June 6, 2012
By Meredith Cox
What is educational innovation?
Innovation in public education falls primarily into two categories – classroom-based and administrative. Within the classroom, a new curriculum package or service offering may result in product innovation; a shift in instructional techniques—for instance, the implementation of online learning—may contribute to a process innovation. Administrative innovations can also be classified in two ways: as marketing innovations, such as changes in district advertising or admissions policies, or as organizational innovations, such as modified employee contracts or communicative structures.
Regardless of the type of innovation strategy implemented by a district, it is important to note that innovation, by nature, is typically experimental. Results are unpredictable, which may lead some risk-averse educators to reject organizational change. To prevent this aversion and facilitate strategic risk-taking, districts should strive to create a systematic cycle of innovation. Below we discuss several aspects inherent to the development of such a cycle.
A school district’s ability to create a culture of innovation embedded in a strategic plan is imperative for 21st century learning. Bellwether Education Partners have outlined the characteristics of an iterative innovation cycle, which begins with the identification of a pressing problem or issue. After identifying a program, the focus shifts to creating a solution, and finally, to evaluating long-term efficiency. Bellwether Education Partners identify five key elements of successful innovation:
Dedicated funding for innovations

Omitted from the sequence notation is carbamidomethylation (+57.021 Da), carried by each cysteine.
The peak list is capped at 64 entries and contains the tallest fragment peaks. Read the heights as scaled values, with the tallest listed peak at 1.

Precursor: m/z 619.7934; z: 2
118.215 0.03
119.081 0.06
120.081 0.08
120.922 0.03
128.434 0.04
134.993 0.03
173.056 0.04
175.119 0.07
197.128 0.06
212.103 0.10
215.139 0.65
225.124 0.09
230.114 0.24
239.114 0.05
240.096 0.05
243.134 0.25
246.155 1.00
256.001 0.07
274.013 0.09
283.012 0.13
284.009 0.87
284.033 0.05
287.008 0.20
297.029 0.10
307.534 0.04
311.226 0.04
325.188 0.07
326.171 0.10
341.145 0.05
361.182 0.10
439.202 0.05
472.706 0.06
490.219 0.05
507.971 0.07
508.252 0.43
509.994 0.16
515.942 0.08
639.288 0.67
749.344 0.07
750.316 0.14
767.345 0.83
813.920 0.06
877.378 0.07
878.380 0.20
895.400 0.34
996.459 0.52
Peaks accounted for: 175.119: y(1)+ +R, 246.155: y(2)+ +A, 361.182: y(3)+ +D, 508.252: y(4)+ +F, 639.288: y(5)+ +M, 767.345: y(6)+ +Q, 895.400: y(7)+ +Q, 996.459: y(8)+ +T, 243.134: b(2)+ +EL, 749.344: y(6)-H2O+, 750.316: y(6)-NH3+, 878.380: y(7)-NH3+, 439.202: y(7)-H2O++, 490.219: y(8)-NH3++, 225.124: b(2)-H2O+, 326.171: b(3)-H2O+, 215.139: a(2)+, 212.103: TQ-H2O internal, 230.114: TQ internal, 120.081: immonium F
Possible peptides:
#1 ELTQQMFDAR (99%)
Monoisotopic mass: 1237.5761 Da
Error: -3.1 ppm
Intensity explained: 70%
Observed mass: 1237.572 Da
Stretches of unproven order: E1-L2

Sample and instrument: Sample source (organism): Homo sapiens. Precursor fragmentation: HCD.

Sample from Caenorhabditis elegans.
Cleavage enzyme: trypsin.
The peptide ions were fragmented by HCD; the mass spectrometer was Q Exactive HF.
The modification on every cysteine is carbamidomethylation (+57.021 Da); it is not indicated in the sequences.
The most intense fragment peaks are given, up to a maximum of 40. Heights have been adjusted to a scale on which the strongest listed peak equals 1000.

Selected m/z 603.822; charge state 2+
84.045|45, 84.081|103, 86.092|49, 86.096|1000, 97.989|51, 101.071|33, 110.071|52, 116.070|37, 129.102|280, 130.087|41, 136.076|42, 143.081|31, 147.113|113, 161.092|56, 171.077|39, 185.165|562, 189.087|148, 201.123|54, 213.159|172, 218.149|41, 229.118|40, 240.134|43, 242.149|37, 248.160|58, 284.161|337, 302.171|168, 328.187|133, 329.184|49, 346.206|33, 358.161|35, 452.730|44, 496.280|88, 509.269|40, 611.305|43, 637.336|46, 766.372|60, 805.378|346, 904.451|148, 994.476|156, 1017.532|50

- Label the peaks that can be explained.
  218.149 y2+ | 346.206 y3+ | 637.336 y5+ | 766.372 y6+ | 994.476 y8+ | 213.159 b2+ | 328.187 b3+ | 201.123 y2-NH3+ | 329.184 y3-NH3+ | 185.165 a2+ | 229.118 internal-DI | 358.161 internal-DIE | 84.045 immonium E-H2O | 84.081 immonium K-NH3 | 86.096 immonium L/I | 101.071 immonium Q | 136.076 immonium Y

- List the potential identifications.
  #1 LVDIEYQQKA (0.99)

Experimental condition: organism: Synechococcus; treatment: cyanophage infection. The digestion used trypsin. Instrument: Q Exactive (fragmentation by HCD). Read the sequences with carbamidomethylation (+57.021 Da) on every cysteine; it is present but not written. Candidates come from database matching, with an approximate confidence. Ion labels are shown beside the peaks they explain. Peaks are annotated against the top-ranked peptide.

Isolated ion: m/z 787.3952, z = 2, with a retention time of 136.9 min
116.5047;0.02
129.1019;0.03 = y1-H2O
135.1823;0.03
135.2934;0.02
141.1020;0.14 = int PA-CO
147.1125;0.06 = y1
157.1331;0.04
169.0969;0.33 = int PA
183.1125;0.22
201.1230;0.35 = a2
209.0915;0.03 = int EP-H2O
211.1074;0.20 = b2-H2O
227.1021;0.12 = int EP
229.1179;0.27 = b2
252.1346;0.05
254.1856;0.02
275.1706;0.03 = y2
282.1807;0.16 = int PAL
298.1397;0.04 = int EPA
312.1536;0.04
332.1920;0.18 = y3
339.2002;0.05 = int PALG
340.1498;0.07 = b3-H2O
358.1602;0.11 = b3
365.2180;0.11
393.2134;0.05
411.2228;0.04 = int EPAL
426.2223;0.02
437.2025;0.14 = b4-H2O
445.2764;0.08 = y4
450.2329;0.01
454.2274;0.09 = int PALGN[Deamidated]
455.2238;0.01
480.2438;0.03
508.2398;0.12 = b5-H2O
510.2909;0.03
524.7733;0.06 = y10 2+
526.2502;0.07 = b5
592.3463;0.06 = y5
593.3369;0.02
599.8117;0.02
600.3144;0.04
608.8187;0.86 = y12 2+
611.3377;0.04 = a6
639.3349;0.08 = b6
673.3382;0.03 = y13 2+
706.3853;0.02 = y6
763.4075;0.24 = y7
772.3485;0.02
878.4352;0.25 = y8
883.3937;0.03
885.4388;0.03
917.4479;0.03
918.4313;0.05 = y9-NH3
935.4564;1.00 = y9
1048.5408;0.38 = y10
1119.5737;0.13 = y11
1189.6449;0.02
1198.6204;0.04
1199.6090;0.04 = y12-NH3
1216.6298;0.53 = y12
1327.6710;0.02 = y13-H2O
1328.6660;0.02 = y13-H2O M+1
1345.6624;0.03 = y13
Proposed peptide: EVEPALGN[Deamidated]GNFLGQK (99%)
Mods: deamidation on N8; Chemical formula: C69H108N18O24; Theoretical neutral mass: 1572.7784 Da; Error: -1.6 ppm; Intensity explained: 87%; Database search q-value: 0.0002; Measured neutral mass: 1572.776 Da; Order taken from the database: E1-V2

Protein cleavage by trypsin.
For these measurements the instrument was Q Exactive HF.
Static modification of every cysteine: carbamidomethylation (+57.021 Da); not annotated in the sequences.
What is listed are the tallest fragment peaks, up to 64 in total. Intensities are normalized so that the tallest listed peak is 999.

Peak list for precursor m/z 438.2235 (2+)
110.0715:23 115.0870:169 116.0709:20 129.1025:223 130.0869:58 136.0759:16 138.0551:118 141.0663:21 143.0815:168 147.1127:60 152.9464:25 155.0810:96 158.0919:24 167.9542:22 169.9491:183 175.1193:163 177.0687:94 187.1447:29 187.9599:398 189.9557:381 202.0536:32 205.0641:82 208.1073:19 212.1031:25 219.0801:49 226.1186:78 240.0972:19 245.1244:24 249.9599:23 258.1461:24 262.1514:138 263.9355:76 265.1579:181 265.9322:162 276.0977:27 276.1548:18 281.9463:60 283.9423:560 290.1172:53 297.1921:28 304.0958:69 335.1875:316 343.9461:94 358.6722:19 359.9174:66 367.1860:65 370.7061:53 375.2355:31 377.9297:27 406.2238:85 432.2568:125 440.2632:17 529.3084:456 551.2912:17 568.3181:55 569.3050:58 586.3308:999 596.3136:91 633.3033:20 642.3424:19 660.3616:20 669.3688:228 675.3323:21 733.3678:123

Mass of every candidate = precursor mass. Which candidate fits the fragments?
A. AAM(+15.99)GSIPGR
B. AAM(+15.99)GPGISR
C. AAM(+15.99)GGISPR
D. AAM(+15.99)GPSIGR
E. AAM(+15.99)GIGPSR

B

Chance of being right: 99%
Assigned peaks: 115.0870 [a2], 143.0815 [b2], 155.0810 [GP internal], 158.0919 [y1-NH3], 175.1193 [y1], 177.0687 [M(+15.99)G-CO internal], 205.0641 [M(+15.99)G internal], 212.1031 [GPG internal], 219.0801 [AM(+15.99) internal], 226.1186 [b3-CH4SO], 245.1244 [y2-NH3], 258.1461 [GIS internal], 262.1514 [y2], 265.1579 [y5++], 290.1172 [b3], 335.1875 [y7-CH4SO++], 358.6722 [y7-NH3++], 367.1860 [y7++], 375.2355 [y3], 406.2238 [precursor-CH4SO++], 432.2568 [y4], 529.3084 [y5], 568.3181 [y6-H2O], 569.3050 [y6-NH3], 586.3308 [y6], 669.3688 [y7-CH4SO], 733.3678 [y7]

Incentives, rewards, and responsiveness
Supporting Innovation: Organizational Change
Organizational change has become a central aspect of innovation, as 21st century skills have played an increasingly more significant role in curriculum development. Some districts have developed new leadership positions (e.g., Chief Technology Officer, Innovation Officer) to support district technological development and implementation. Similar innovation offices are emerging at the state level as well, with goals centered on school turnaround, expanding virtual learning, and improving teacher quality.
Private Sector Models
Some districts have found the adoption of private sector leadership models effective in improving efficiency and fostering a culture of innovation. Community Consolidated School District 15, in Illinois, adopted a Six Sigma methodology to improve pedagogical and organizational quality standards. The district found that applying Six Sigma principles in a K-12 setting helped to foster connections with local businesses, establish an ongoing cycle of evaluations, reduce inconsistencies, create benchmarks, and increase monitoring of support processes.
Innovation in schools is not instantaneous; instead, organizational change should be the result of an ongoing cycle of experimentation with district administrative processes and instructional practices.